Rising Fuel Prices and the Impact on Supply Chain
You have probably noticed when filling up your vehicle with gasoline that fuel prices have been rising recently. What you may not be aware of is how these rising fuel prices affect the supply chain. In today’s blog article, we are going to discuss what is happening with fuel prices and why this has a significant affect on the supply chain.
Why Are Fuel Prices Rising?
Fuel prices are rising because oil prices are rising. In general, the most important factors that determine oil prices are supply, demand, and/or market sentiment. (There are also other lesser factors that play a role.) So, in theory, if supply (of oil) goes up, then prices comes down. If demand for oil goes up, then prices go up. And market sentiment is important because the price of oil is actually determined by the oil futures market. So, if those buying and selling futures think that the price of oil will go up, their actions today will actually drive the current price up, and the opposite is also true.
The main reason why oil prices are rising and expected to stay high for the next while is because of Russia. Russia produces about 10-12% of world oil and about 45% of that is exported. However, since Russia invaded Ukraine, many countries in the western world including the EU have imposed economic sanctions on Russia to limit or ban buying Russian oil and petroleum products. If Russia does not contribute oil to the world market, this significantly reduces supply and drive the price upward.
Another factor driving oil prices up is lack of refinery space in the US to process oil that they have. The US has plenty of oil supply, but they do not have adequate numbers of refineries to process this supply. This further pushes the price of oil upward.
Fuel prices have been rising rapidly, and they are expected to remain high for at least the next year. High fuel prices dramatically affect the cost of transportation. Trucks and trains typically run on diesel fuel. Airplanes run on jet fuel, and container ships use bunker fuel. Diesel, jet fuel, and bunker fuel are all products that come from oil refineries and are derivatives of oil. Of the three types of fuel mentioned above, bunker fuel is the dirtiest and is a leftover carbon-intensive product after oil has been refined.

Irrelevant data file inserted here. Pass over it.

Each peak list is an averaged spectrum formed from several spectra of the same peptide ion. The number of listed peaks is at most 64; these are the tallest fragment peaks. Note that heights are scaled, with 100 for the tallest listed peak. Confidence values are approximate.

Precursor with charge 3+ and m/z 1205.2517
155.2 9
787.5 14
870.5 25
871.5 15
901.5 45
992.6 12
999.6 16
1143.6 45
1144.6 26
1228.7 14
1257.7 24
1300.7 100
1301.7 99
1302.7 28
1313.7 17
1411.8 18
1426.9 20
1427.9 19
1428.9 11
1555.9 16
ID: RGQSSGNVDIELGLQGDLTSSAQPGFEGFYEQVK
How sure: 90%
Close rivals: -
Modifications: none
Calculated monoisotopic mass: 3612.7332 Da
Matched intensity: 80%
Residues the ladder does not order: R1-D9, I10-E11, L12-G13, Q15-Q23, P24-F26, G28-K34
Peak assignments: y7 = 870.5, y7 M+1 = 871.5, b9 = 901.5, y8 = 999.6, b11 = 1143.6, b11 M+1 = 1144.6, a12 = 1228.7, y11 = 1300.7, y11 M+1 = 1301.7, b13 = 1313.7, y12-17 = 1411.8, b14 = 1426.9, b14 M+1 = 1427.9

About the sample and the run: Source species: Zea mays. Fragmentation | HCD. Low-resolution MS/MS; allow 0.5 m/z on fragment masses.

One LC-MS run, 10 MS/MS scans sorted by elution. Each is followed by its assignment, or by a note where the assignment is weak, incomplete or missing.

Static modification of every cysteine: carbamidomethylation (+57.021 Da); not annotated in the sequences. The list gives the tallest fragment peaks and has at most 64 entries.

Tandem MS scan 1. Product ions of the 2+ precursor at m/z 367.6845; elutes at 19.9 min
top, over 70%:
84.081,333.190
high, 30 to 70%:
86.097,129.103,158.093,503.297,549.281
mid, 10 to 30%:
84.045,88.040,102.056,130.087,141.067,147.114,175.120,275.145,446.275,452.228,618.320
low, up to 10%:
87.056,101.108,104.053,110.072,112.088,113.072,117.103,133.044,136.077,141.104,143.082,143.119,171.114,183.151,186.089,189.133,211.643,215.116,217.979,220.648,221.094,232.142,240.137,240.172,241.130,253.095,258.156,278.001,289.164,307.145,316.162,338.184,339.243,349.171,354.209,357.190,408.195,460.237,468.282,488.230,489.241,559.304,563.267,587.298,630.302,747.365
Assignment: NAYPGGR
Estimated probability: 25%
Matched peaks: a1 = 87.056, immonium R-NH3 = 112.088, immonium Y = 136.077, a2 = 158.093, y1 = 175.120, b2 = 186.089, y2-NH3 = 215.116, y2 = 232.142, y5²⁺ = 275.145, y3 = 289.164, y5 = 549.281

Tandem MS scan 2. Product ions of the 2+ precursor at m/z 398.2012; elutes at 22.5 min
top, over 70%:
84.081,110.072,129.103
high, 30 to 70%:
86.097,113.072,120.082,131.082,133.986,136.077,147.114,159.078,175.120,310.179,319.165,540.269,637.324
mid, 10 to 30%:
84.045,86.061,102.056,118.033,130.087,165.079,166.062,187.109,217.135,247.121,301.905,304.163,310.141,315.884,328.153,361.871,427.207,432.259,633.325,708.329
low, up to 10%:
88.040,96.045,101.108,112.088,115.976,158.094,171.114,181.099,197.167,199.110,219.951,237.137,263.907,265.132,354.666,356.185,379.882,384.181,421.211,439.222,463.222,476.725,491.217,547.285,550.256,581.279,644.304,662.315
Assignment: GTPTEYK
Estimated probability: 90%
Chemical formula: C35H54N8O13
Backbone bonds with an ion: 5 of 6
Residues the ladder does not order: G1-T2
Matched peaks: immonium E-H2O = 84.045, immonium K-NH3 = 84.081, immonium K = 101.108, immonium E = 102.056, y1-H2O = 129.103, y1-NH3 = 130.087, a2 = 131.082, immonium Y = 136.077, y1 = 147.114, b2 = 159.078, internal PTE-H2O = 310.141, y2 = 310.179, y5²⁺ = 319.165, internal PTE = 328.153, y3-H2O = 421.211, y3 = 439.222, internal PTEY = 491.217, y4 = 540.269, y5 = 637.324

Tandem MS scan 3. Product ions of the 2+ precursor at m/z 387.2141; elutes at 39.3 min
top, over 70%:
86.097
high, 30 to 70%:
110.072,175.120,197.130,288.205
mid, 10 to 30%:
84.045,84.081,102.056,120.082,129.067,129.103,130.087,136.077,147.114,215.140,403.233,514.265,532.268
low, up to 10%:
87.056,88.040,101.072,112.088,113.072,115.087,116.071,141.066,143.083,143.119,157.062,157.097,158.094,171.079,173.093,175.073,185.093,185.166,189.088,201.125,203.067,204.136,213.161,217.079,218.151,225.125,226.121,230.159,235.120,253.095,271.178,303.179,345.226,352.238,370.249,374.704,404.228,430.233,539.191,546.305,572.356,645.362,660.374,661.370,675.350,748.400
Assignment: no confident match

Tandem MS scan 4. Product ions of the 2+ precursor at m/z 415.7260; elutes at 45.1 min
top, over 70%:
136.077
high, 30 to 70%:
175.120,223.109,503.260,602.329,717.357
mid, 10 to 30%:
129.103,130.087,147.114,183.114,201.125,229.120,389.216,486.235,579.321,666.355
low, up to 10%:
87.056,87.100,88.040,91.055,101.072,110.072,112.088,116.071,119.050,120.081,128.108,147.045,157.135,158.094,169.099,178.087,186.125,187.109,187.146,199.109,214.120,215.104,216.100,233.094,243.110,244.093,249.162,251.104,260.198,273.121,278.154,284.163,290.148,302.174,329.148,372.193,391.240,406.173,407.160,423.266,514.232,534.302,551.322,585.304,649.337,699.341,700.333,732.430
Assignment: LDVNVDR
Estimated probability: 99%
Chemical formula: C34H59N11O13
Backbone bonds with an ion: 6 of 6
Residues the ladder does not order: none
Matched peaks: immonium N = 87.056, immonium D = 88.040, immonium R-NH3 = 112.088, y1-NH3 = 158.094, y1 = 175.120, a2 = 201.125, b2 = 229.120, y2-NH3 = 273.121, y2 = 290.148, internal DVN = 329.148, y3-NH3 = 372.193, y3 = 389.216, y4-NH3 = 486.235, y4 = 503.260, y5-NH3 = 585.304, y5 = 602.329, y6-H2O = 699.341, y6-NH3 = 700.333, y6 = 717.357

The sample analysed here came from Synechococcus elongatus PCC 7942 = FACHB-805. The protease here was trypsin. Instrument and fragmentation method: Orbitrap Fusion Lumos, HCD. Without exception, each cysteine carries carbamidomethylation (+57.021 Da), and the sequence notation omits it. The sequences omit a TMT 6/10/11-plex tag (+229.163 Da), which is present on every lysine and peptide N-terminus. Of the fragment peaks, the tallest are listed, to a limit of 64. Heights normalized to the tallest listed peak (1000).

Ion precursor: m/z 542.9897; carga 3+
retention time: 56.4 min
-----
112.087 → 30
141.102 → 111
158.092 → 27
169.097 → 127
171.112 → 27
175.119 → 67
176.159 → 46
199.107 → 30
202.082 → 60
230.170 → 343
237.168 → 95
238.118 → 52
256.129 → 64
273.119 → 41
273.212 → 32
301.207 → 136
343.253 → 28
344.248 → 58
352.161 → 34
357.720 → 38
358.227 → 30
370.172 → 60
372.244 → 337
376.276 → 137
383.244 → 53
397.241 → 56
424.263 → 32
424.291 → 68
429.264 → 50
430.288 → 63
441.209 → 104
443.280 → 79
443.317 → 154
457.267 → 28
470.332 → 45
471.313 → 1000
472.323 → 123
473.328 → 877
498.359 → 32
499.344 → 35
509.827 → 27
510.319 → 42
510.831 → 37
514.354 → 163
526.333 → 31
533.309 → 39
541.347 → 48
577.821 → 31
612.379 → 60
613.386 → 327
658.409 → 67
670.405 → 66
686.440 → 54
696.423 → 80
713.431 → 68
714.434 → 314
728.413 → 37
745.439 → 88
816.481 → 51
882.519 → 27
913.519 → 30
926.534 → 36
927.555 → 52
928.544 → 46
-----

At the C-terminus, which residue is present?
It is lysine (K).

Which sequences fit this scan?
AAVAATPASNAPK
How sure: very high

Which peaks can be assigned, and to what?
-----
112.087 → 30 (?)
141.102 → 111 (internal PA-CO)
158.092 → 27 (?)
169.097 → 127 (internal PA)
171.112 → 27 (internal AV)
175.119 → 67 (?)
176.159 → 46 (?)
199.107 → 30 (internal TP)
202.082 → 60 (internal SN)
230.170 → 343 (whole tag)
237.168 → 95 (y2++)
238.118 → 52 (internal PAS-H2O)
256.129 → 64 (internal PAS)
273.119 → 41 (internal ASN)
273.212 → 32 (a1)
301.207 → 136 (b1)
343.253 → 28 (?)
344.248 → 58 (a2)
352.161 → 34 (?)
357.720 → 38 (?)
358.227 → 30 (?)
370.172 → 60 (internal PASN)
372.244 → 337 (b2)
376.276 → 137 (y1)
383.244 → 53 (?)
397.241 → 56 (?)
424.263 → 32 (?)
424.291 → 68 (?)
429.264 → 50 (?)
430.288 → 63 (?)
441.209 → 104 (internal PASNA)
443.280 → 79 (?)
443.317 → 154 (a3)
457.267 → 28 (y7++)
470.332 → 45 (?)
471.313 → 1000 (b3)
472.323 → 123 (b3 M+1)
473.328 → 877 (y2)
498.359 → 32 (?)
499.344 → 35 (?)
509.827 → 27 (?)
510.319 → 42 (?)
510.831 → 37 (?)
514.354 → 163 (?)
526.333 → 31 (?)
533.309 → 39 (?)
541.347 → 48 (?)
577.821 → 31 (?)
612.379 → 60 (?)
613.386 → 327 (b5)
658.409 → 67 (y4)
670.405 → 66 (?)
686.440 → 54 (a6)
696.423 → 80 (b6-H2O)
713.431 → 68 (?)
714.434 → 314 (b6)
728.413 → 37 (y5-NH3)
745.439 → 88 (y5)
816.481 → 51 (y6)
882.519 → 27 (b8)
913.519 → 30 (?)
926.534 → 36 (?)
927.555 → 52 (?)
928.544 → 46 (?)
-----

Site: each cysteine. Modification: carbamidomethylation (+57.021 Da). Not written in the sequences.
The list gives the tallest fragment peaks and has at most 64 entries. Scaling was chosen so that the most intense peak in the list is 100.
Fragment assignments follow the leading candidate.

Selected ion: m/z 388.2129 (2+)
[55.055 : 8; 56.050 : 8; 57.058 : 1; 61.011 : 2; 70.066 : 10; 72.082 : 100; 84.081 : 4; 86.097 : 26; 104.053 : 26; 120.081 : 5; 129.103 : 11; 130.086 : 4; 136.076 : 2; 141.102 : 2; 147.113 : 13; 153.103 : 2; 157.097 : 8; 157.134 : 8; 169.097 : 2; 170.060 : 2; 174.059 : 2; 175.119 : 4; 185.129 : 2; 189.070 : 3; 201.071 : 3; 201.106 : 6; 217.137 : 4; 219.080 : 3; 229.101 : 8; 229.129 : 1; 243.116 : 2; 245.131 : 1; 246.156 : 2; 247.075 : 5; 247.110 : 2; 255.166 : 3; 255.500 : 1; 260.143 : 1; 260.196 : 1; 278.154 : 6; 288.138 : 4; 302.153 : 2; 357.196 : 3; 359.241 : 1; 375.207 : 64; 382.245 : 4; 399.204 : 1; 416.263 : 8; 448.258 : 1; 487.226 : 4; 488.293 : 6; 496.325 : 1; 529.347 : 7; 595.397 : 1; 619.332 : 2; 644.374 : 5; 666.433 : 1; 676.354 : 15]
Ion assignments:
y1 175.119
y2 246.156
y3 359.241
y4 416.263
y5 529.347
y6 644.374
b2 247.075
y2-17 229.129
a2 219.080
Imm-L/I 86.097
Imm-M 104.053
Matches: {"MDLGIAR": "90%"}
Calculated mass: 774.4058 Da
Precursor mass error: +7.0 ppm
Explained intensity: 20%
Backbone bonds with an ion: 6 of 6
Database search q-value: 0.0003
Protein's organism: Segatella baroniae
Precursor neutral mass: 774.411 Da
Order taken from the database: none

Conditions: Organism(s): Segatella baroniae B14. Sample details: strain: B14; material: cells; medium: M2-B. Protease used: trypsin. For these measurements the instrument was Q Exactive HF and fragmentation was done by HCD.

So, if fuel prices rise, then the overall cost of transportation rises. When transportation costs rise, then those who ship products increase the price of the product to cover the increase in the price of shipping and getting the product to market. And if the manufacturer increases the cost of his or her product to manage increasing transportation costs, then the end buyer or consumer will have to pay a higher price for the product.
We have offered you, above, a somewhat over-simplified view of what is happening with both the price of oil and its effect on the supply chain. Shipping and logistics professionals study what is happening with the price of fuel, the cost of shipping, and they try to find the most cost-effective and efficient way to ship the products of clients.
If you need some help with your shipping and logistics, please contact Overseas Container Logistics in Vancouver at (604) 295-8236, and let us help you find the best solution for your shipping needs.
Overseas Container Logistics (OCL) is a 3PL commercial freight-forwarding company based in Richmond, British Columbia.
If you have any questions about this article or would like to talk to us about your transportation and freight needs, give us a call at (604) 295-8236.